Ever received one of those, "Good day, is this [Insert Name]? I'm Mary from EliteMobile... Is this a convenient time to talk?". No, Mary, it's not! Honestly speaking it's never a convenient time to give anybody a random sales call. Cold calling is outdated. Customers are now using apps like TrueCaller to avoid spam calls. The amount of money you waste on dead-end phone calls could be better spent generating leads online. That way you can find people who are actually interested in what you have to offer, have them opt-in and schedule the call for a "convenient" time. So instead of the cold-call, you now have a lukewarm potential. Somebody that you're 99% more likely to sell to than the person you're bothering with your unsolicited attempt. It's 2020! Get with the program!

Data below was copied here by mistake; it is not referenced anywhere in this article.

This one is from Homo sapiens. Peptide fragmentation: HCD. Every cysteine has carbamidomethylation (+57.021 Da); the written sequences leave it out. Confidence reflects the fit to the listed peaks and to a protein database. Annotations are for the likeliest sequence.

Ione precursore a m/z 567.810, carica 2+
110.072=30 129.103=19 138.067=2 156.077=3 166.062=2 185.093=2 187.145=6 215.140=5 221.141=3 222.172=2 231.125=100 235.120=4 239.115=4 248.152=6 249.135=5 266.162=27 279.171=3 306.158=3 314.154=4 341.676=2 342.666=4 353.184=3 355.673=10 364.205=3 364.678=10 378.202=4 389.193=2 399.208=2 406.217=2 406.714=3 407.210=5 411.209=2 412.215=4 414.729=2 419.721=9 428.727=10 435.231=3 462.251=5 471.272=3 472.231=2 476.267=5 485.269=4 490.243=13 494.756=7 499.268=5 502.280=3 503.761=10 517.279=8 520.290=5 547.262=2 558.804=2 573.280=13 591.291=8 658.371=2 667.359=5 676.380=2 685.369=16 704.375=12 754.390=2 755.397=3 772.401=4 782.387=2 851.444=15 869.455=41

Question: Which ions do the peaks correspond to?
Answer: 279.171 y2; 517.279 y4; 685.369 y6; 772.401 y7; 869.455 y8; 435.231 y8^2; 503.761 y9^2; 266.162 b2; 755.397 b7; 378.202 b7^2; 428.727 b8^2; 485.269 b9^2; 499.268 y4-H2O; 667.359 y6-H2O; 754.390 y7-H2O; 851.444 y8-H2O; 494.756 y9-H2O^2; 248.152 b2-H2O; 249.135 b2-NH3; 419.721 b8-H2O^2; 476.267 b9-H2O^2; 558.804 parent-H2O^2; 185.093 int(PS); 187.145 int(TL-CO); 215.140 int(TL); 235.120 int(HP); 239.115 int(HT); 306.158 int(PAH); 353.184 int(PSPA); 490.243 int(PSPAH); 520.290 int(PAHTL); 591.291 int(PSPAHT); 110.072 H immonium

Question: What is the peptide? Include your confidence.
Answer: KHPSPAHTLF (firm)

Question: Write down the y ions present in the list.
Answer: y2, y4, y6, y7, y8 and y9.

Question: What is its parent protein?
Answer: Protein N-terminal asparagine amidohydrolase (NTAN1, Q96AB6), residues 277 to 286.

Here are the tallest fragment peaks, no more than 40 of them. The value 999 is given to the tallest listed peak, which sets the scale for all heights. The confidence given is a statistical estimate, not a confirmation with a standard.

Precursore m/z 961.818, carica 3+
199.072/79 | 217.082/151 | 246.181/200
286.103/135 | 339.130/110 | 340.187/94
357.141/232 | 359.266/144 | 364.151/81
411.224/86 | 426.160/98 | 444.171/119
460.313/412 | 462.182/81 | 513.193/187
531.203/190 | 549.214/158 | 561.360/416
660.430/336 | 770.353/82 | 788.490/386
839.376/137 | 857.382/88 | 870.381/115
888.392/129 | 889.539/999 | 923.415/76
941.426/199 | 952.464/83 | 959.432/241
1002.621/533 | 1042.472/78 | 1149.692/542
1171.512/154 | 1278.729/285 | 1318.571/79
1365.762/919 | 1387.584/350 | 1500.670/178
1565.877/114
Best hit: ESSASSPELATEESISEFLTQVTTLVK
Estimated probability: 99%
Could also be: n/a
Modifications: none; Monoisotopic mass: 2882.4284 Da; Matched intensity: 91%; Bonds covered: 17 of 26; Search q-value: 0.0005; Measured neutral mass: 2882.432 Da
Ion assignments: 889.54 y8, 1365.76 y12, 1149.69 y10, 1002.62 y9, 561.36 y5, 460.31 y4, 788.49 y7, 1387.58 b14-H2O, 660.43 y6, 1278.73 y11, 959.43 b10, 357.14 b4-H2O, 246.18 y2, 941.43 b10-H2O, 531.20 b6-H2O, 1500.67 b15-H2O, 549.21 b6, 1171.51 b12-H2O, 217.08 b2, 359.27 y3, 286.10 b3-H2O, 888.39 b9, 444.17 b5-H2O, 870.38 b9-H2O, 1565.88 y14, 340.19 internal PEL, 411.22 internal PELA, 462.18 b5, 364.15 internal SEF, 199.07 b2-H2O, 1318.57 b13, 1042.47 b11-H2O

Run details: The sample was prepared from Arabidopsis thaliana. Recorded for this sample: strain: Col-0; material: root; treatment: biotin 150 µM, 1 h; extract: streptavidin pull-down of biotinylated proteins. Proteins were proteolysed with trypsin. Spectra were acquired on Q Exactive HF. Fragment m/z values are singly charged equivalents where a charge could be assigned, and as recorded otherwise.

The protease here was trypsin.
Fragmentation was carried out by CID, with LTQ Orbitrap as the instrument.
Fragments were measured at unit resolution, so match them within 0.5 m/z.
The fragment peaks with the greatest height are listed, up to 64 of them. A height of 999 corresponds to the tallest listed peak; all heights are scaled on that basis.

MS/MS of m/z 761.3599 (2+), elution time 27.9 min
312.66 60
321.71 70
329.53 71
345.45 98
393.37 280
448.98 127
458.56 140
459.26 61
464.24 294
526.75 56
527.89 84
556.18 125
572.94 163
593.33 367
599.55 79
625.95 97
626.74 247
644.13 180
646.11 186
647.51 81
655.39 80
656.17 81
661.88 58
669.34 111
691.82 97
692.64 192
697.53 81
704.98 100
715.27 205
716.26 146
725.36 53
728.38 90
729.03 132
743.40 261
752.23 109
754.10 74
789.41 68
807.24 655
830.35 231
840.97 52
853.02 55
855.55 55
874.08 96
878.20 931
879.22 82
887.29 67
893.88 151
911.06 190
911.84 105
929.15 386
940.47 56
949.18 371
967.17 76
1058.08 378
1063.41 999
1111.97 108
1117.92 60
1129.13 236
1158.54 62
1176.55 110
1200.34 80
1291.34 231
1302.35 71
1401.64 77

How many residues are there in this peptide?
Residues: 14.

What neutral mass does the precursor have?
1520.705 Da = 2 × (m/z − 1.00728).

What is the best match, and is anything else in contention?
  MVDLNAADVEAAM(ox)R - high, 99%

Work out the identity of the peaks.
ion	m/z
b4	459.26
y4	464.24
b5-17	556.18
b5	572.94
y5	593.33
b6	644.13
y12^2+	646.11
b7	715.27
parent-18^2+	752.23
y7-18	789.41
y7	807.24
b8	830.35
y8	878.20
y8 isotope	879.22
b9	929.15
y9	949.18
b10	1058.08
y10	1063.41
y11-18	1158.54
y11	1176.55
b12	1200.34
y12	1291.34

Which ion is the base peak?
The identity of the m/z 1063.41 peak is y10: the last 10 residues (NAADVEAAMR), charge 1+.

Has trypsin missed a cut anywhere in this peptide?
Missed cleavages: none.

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Intent or Interruption Marketing

Before you go wild on your marketing strategy it's really important to understand which arena you're playing in. Whether you are taking the intent-based marketing or interruption marketing approach. The obvious question would be, what is the difference? An example of Intent-Based marketing would be when you search for a "restaurant near me" on Google. This is when a customer is actively searching for your product or service. Interruption marketing is that TV ad, billboard or random sales call that catches you off-guard. However, social media marketing has slightly blurred the lines. By correctly using targeting, you can interrupt customers who sort of have the intent to buy what you might be selling. Ever been looking at a potential holiday destination and when you get on Facebook you find ads offering getaway packages? How does this all work?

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The difference between choice and selection in marketing